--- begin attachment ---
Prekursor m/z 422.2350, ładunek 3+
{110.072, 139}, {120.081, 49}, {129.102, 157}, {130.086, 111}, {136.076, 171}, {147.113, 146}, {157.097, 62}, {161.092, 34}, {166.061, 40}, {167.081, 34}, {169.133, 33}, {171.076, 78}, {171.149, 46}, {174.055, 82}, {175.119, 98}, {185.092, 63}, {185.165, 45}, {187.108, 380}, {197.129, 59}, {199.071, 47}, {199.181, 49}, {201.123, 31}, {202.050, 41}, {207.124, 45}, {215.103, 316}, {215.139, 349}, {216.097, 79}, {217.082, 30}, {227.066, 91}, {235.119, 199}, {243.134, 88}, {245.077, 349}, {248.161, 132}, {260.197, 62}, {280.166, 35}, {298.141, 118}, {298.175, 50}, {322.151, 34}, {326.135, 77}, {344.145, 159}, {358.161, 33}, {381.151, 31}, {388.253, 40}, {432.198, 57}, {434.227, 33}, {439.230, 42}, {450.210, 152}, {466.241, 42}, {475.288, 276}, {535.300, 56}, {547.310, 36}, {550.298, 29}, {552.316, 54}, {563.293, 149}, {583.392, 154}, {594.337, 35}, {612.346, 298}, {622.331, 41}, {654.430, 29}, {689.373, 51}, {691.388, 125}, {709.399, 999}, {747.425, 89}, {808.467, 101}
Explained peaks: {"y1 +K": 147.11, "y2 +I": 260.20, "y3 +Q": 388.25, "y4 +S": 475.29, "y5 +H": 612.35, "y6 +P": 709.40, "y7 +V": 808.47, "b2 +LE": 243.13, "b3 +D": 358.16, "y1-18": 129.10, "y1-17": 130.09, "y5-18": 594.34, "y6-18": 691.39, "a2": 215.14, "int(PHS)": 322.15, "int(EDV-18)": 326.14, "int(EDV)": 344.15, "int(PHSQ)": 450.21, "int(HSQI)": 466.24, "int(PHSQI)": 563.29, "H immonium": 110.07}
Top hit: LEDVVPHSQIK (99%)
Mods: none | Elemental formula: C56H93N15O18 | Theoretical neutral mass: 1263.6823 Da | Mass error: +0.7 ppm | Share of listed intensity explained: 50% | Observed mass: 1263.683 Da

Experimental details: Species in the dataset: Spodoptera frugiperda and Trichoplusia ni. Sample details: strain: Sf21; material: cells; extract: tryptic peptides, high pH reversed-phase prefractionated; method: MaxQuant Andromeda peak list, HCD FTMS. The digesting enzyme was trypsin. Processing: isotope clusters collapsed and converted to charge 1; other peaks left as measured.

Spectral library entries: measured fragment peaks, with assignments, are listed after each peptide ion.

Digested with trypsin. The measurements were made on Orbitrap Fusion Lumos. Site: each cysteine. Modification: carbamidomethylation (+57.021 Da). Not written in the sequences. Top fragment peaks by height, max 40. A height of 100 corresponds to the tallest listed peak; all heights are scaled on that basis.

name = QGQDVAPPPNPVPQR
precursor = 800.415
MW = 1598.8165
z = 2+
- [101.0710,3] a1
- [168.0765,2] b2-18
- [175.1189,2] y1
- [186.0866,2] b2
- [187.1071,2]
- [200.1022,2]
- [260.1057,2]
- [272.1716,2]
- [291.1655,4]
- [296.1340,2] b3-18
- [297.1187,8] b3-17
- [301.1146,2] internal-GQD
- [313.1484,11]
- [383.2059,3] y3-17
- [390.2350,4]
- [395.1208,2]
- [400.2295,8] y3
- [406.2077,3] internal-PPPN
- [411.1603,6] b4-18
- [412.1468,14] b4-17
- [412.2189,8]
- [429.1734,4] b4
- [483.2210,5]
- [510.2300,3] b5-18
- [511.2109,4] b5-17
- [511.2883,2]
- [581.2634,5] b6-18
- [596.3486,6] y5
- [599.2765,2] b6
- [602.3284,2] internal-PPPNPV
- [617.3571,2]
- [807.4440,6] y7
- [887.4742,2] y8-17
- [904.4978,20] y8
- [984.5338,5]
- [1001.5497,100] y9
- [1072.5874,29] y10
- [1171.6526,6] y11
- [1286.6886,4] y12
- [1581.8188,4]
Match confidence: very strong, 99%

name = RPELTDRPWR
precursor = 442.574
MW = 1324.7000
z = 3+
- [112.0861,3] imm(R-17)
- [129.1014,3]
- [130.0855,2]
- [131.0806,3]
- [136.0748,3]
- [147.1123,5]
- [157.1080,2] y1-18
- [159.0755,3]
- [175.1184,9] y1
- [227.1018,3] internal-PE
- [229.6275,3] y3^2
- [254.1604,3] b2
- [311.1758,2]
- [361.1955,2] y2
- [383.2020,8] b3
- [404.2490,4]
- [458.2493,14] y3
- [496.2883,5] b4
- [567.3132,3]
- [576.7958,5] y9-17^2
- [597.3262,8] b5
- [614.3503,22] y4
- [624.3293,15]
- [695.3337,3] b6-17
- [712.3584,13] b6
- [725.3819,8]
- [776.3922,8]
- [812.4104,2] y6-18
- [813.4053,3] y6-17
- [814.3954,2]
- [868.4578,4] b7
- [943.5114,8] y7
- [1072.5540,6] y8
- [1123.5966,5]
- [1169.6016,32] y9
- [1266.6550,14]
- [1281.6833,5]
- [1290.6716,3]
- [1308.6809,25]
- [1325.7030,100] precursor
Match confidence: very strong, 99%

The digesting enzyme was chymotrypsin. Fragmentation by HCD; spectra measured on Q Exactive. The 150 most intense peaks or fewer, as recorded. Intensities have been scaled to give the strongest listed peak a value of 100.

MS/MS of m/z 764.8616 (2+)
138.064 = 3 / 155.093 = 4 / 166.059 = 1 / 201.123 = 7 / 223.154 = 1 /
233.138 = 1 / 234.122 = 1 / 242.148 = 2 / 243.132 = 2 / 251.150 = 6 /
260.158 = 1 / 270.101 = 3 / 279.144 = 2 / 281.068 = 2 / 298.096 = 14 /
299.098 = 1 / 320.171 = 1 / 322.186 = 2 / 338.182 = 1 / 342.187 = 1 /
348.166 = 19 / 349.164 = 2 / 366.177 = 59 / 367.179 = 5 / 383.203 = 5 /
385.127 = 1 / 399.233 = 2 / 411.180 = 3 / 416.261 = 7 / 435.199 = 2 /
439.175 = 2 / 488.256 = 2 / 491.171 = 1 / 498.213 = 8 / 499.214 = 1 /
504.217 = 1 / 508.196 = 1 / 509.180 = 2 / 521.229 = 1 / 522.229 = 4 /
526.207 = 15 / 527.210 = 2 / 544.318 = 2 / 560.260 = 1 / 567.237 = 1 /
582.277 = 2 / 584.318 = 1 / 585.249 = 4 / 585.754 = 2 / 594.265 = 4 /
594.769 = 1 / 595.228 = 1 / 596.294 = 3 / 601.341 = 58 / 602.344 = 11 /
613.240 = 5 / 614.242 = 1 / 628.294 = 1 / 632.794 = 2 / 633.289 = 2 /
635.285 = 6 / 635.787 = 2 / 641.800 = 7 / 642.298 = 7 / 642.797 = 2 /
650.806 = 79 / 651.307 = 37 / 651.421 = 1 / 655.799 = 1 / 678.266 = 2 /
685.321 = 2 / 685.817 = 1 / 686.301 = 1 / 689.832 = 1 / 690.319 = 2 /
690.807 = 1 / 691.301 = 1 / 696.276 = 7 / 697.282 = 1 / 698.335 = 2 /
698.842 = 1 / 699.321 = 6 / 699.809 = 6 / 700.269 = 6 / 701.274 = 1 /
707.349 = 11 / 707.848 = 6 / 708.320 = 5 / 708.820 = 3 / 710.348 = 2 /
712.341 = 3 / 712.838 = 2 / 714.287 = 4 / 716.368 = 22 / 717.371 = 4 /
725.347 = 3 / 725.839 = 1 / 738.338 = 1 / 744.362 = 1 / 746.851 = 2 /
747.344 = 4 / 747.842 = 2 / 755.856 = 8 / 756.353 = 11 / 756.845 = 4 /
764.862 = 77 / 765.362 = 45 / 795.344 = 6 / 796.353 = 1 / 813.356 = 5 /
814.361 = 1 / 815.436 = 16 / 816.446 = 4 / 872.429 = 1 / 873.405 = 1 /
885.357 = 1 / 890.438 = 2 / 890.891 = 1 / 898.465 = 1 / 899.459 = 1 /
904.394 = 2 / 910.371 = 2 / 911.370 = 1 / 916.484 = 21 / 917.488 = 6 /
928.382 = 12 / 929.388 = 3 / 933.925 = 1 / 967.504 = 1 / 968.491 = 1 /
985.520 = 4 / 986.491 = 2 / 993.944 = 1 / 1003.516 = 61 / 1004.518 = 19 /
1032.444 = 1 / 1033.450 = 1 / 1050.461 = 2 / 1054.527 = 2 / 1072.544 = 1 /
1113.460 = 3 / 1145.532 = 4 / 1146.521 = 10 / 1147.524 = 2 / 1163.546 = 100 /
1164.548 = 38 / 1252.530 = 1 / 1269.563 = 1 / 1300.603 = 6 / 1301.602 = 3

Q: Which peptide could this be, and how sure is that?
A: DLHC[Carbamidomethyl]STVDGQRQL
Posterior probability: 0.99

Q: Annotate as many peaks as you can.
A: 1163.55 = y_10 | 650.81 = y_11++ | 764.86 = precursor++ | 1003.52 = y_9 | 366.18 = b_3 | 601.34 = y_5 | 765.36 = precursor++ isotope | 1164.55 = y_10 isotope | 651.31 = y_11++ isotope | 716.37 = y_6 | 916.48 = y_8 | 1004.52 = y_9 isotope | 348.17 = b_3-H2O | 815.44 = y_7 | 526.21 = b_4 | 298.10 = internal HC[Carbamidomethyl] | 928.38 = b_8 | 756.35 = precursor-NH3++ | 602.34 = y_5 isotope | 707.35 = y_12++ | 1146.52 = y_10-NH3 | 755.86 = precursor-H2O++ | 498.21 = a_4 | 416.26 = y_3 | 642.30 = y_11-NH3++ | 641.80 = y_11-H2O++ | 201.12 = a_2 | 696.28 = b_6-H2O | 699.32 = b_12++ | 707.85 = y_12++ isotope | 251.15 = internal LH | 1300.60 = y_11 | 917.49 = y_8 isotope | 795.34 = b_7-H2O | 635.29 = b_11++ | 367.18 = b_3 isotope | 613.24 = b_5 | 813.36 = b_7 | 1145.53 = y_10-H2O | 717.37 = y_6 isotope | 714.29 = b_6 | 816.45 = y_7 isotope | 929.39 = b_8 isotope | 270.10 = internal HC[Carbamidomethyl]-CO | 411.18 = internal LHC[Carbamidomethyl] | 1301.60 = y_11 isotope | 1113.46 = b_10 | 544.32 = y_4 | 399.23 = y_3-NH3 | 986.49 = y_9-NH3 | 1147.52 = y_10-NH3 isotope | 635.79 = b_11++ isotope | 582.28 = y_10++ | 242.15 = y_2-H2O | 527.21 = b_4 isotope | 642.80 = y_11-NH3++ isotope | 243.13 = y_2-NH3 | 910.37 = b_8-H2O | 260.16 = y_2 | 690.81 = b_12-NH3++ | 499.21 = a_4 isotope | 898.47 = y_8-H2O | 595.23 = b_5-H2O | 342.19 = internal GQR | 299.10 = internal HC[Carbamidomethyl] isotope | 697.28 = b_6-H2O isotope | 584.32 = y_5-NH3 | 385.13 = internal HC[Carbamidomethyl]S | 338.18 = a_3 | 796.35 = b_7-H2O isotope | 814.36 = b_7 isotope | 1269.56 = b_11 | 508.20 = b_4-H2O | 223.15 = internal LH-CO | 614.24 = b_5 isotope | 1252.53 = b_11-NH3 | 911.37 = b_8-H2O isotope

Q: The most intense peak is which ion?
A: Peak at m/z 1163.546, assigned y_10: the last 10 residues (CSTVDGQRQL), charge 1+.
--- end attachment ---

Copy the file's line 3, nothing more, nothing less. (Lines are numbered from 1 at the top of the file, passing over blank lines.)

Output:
Explained peaks: {"y1 +K": 147.11, "y2 +I": 260.20, "y3 +Q": 388.25, "y4 +S": 475.29, "y5 +H": 612.35, "y6 +P": 709.40, "y7 +V": 808.47, "b2 +LE": 243.13, "b3 +D": 358.16, "y1-18": 129.10, "y1-17": 130.09, "y5-18": 594.34, "y6-18": 691.39, "a2": 215.14, "int(PHS)": 322.15, "int(EDV-18)": 326.14, "int(EDV)": 344.15, "int(PHSQ)": 450.21, "int(HSQI)": 466.24, "int(PHSQI)": 563.29, "H immonium": 110.07}